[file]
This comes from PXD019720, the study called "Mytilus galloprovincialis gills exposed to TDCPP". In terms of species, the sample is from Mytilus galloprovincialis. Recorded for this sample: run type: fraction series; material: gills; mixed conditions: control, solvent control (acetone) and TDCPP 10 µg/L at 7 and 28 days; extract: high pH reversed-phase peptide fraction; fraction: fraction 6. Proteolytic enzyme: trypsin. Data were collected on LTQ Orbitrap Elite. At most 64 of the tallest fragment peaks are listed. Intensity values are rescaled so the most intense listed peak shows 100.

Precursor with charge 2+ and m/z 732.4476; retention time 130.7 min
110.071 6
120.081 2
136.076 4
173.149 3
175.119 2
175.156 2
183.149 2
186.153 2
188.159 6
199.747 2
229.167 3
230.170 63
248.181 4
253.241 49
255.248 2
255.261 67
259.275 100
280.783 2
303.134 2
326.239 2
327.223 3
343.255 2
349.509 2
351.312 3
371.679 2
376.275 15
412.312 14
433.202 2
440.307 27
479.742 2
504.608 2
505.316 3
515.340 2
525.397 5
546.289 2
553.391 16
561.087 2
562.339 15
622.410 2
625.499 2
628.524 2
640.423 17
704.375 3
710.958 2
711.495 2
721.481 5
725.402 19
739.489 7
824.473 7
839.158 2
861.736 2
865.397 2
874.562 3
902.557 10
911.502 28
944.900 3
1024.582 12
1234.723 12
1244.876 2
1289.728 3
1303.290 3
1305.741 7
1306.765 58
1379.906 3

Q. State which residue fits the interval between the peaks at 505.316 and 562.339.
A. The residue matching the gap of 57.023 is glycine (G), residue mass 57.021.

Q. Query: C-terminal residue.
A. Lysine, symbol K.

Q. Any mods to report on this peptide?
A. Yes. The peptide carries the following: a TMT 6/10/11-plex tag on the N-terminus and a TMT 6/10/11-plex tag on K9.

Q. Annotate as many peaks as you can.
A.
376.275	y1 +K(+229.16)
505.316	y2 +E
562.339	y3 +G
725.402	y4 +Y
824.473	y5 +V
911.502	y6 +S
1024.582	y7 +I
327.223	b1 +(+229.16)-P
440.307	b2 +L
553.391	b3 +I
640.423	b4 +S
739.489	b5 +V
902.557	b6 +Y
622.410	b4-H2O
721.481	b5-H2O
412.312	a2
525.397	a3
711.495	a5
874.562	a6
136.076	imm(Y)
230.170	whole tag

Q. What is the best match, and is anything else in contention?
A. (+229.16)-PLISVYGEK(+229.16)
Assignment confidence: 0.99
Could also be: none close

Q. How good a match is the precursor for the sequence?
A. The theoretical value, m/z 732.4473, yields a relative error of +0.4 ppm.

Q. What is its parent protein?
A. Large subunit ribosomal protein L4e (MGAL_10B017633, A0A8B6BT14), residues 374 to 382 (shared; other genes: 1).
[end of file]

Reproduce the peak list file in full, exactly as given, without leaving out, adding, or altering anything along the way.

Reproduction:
This comes from PXD019720, the study called "Mytilus galloprovincialis gills exposed to TDCPP". In terms of species, the sample is from Mytilus galloprovincialis. Recorded for this sample: run type: fraction series; material: gills; mixed conditions: control, solvent control (acetone) and TDCPP 10 µg/L at 7 and 28 days; extract: high pH reversed-phase peptide fraction; fraction: fraction 6. Proteolytic enzyme: trypsin. Data were collected on LTQ Orbitrap Elite. At most 64 of the tallest fragment peaks are listed. Intensity values are rescaled so the most intense listed peak shows 100.

Precursor with charge 2+ and m/z 732.4476; retention time 130.7 min
110.071 6
120.081 2
136.076 4
173.149 3
175.119 2
175.156 2
183.149 2
186.153 2
188.159 6
199.747 2
229.167 3
230.170 63
248.181 4
253.241 49
255.248 2
255.261 67
259.275 100
280.783 2
303.134 2
326.239 2
327.223 3
343.255 2
349.509 2
351.312 3
371.679 2
376.275 15
412.312 14
433.202 2
440.307 27
479.742 2
504.608 2
505.316 3
515.340 2
525.397 5
546.289 2
553.391 16
561.087 2
562.339 15
622.410 2
625.499 2
628.524 2
640.423 17
704.375 3
710.958 2
711.495 2
721.481 5
725.402 19
739.489 7
824.473 7
839.158 2
861.736 2
865.397 2
874.562 3
902.557 10
911.502 28
944.900 3
1024.582 12
1234.723 12
1244.876 2
1289.728 3
1303.290 3
1305.741 7
1306.765 58
1379.906 3

Q. State which residue fits the interval between the peaks at 505.316 and 562.339.
A. The residue matching the gap of 57.023 is glycine (G), residue mass 57.021.

Q. Query: C-terminal residue.
A. Lysine, symbol K.

Q. Any mods to report on this peptide?
A. Yes. The peptide carries the following: a TMT 6/10/11-plex tag on the N-terminus and a TMT 6/10/11-plex tag on K9.

Q. Annotate as many peaks as you can.
A.
376.275	y1 +K(+229.16)
505.316	y2 +E
562.339	y3 +G
725.402	y4 +Y
824.473	y5 +V
911.502	y6 +S
1024.582	y7 +I
327.223	b1 +(+229.16)-P
440.307	b2 +L
553.391	b3 +I
640.423	b4 +S
739.489	b5 +V
902.557	b6 +Y
622.410	b4-H2O
721.481	b5-H2O
412.312	a2
525.397	a3
711.495	a5
874.562	a6
136.076	imm(Y)
230.170	whole tag

Q. What is the best match, and is anything else in contention?
A. (+229.16)-PLISVYGEK(+229.16)
Assignment confidence: 0.99
Could also be: none close

Q. How good a match is the precursor for the sequence?
A. The theoretical value, m/z 732.4473, yields a relative error of +0.4 ppm.

Q. What is its parent protein?
A. Large subunit ribosomal protein L4e (MGAL_10B017633, A0A8B6BT14), residues 374 to 382 (shared; other genes: 1).